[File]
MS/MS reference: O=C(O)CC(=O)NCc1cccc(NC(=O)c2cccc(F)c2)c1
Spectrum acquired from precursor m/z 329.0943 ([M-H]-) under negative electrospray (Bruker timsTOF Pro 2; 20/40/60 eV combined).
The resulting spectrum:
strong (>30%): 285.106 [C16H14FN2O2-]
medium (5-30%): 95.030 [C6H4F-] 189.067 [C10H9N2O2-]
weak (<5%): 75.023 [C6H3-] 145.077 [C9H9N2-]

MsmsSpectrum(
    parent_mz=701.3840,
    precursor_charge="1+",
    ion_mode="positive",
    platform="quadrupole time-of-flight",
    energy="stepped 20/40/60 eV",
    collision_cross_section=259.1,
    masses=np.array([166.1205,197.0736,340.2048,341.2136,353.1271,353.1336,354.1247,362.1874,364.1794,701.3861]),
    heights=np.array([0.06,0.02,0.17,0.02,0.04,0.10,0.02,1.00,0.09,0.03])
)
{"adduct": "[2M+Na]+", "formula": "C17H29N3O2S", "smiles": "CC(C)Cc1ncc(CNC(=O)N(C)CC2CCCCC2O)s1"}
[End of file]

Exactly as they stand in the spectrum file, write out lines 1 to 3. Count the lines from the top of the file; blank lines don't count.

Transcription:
MS/MS reference: O=C(O)CC(=O)NCc1cccc(NC(=O)c2cccc(F)c2)c1
Spectrum acquired from precursor m/z 329.0943 ([M-H]-) under negative electrospray (Bruker timsTOF Pro 2; 20/40/60 eV combined).
The resulting spectrum: